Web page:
I believe this point helps to explain how Bishop Sheen was chiefly responsible for helping many Protestants and Jewish people to understand what the Catholic Church was really about. On a radio interview program, a Protestant man shared with me that his family always watched Milton Berle and never Bishop Sheen. One evening, however, when the TV reception that showed Milton Berle was so bad his family looked purely out of curiosity to see what Bishop Sheen was like. He told me that from then on they only watched Bishop Sheen. Another person told me that whenever her grandmother, who was a Protestant, watched Bishop Sheen's TV program, she always wore one of her best dresses. She felt like she was in church.
Dave Hartline: Bishop Sheen had a special devotion to St Therese, the Little Flower. You wrote the forward to a book entitled: "Archbishop Fulton Sheen's St Therese" A Treasured Love Story." It has just been released. Could you elaborate on this?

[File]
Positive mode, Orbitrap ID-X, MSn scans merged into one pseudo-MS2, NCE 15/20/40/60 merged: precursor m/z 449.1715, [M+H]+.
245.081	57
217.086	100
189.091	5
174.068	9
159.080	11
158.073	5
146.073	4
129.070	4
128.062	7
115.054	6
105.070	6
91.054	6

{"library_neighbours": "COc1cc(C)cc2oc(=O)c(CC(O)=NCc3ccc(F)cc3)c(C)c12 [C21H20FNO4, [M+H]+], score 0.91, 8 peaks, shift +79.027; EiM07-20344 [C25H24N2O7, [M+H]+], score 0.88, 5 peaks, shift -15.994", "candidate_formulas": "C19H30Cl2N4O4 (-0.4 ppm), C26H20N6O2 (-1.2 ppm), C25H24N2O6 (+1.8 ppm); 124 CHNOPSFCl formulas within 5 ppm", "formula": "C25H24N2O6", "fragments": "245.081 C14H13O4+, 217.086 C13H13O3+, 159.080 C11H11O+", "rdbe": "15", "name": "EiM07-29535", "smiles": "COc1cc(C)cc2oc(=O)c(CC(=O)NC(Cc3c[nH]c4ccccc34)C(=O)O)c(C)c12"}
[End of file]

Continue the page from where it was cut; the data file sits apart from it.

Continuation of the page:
Father Apostoli: Yes, I was happy to write the forward to this beautiful new book since I knew how much St Therese meant to Archbishop Sheen. I think there were many young men and women who were greatly influenced by the writings and example of St Therese. You must remember that she died at the age of 24. This type of devotion and dedication for someone so young had a great impact on people, among them Archbishop Sheen. This book is special because it was the fruit of Archbishop Sheen's preaching about St Therese in which case you have a saintly person writing about a canonized one.
Dave Hartline: Tell us about why Archbishop Sheen spent an hour in Eucharistic Adoration every day.